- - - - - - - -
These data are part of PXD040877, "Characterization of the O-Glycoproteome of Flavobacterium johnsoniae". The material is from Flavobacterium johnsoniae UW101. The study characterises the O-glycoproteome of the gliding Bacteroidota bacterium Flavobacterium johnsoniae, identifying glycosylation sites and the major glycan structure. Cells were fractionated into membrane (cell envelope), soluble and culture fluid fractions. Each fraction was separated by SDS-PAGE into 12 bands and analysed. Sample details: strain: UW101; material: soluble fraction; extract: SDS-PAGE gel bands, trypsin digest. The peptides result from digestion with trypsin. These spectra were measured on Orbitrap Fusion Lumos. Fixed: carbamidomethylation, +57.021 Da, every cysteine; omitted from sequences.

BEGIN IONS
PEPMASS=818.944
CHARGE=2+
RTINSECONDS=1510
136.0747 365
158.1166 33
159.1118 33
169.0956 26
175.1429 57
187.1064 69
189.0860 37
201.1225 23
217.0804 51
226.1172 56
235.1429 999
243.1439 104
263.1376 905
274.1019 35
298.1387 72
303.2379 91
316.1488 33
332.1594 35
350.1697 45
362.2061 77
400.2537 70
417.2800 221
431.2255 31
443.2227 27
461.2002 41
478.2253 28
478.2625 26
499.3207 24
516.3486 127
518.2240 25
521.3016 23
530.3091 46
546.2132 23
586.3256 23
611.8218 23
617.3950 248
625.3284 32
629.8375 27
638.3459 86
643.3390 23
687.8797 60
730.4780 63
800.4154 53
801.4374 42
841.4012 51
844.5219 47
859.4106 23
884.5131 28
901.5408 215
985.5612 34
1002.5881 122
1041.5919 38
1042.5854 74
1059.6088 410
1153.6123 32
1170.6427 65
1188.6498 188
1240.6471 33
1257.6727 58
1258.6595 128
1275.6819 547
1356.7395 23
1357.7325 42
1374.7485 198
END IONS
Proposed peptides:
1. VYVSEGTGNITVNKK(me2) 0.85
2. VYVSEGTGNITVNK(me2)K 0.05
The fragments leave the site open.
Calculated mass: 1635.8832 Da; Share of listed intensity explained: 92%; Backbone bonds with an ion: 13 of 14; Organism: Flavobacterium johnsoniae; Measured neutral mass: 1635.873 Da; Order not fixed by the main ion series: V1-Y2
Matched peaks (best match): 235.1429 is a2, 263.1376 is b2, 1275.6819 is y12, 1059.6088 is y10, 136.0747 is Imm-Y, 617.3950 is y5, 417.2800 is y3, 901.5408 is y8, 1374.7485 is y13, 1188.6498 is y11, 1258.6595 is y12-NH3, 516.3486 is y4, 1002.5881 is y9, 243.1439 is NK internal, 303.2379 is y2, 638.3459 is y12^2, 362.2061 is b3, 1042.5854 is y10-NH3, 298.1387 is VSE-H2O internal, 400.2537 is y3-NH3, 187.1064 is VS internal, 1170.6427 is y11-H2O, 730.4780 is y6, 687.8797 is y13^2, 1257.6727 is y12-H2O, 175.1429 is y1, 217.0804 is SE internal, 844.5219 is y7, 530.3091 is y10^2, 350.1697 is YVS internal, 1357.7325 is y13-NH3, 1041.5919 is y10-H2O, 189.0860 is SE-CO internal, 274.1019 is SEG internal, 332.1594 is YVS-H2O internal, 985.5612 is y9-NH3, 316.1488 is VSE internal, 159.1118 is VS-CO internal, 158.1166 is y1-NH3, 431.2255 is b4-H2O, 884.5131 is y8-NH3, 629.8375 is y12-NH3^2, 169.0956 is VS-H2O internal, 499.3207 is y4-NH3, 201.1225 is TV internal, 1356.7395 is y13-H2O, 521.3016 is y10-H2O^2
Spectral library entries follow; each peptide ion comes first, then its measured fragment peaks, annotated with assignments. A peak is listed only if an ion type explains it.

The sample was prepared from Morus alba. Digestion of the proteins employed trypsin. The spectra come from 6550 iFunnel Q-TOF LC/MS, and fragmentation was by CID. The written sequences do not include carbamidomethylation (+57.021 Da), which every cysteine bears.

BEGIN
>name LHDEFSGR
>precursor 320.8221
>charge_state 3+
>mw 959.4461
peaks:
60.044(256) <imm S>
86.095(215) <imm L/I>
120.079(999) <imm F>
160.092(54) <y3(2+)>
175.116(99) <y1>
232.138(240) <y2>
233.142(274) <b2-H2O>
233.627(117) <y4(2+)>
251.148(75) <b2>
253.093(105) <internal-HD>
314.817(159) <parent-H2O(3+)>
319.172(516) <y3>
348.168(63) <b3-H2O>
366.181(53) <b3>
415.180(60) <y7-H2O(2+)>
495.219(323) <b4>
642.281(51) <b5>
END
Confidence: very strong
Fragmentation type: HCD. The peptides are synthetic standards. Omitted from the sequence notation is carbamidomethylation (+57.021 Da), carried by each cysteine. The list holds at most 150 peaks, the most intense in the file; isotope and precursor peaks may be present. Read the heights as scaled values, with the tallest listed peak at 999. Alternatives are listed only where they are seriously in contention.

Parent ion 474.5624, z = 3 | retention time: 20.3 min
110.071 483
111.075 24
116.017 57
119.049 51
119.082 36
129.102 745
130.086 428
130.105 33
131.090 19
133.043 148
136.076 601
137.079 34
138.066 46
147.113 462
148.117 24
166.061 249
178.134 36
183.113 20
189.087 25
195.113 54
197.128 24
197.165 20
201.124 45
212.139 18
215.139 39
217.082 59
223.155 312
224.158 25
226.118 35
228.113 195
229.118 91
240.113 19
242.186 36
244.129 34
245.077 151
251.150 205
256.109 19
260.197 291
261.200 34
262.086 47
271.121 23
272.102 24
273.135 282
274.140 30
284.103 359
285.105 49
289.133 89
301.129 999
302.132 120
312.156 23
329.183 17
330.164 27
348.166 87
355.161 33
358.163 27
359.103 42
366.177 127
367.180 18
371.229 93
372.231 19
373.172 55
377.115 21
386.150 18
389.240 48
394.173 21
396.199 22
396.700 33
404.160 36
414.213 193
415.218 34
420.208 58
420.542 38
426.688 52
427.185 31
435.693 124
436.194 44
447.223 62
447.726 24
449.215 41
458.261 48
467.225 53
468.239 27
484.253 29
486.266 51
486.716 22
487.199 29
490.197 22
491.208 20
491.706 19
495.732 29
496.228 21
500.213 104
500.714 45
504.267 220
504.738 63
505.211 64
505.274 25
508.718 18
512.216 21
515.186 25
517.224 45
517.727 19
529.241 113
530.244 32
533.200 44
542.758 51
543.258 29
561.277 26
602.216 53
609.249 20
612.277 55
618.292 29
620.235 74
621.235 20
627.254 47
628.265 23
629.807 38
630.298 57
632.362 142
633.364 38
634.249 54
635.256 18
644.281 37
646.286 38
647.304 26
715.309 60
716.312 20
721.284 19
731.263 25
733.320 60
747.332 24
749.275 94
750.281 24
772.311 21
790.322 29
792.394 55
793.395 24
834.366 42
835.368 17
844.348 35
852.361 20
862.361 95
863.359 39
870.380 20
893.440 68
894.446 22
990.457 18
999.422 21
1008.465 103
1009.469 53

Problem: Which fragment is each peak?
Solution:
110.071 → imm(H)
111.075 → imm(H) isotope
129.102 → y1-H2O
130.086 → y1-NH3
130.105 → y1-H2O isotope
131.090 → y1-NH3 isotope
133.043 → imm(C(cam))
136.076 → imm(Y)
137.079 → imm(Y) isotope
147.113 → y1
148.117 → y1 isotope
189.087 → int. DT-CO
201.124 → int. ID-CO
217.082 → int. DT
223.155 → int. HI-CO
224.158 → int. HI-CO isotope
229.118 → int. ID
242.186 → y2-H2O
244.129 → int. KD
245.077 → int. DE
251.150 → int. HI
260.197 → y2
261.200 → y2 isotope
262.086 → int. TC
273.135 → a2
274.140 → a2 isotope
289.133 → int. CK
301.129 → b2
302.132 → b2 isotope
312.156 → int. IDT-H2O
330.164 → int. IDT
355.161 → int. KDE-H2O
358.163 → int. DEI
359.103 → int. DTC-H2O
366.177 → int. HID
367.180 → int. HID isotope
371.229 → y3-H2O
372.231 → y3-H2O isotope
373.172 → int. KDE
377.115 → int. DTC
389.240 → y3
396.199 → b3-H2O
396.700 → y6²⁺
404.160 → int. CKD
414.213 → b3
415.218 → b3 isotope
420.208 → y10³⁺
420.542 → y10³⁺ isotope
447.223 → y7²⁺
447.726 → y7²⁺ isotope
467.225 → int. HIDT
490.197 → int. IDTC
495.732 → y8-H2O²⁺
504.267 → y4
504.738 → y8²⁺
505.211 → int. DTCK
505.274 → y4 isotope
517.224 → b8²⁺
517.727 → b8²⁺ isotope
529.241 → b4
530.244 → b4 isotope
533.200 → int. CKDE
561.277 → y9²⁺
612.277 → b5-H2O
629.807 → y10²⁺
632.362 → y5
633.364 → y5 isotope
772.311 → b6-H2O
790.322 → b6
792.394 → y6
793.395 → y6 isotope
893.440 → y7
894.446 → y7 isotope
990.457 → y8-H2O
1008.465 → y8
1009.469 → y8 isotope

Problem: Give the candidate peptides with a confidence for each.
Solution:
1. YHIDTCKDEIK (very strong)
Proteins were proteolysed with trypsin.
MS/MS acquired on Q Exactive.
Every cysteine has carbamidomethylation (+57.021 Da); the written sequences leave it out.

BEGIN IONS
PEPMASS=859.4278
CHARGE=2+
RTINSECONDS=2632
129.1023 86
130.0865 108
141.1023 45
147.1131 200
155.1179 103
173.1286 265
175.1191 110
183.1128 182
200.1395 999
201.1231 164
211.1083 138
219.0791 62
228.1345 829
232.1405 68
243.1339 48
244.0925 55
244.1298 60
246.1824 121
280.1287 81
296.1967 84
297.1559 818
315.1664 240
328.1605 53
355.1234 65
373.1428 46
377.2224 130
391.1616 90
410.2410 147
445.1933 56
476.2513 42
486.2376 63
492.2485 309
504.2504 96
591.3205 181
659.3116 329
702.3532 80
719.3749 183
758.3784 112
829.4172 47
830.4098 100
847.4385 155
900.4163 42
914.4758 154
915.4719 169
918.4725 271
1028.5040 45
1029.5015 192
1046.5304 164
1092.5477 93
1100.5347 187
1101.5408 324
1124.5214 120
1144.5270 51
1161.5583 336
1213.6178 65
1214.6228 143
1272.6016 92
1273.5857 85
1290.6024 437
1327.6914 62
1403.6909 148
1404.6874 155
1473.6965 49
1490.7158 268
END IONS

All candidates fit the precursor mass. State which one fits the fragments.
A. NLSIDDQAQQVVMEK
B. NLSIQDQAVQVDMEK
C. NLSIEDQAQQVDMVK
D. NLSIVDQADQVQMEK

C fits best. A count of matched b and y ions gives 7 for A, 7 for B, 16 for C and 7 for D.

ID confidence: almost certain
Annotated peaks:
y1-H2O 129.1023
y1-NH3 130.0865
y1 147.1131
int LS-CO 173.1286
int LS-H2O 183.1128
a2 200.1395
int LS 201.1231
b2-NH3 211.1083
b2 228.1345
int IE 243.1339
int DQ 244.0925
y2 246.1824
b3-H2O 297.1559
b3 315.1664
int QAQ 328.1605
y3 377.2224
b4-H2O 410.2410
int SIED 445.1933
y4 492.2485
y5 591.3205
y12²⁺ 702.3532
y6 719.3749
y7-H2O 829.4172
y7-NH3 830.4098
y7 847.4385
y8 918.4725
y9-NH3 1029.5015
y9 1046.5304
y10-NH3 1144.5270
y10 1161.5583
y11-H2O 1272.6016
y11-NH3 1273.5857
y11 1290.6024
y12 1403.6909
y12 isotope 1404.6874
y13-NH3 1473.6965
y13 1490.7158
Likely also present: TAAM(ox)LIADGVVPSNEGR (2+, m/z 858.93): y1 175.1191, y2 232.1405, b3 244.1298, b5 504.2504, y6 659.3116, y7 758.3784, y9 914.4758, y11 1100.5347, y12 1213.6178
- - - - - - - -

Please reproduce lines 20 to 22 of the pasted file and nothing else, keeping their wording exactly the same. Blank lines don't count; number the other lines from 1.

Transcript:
298.1387 72
303.2379 91
316.1488 33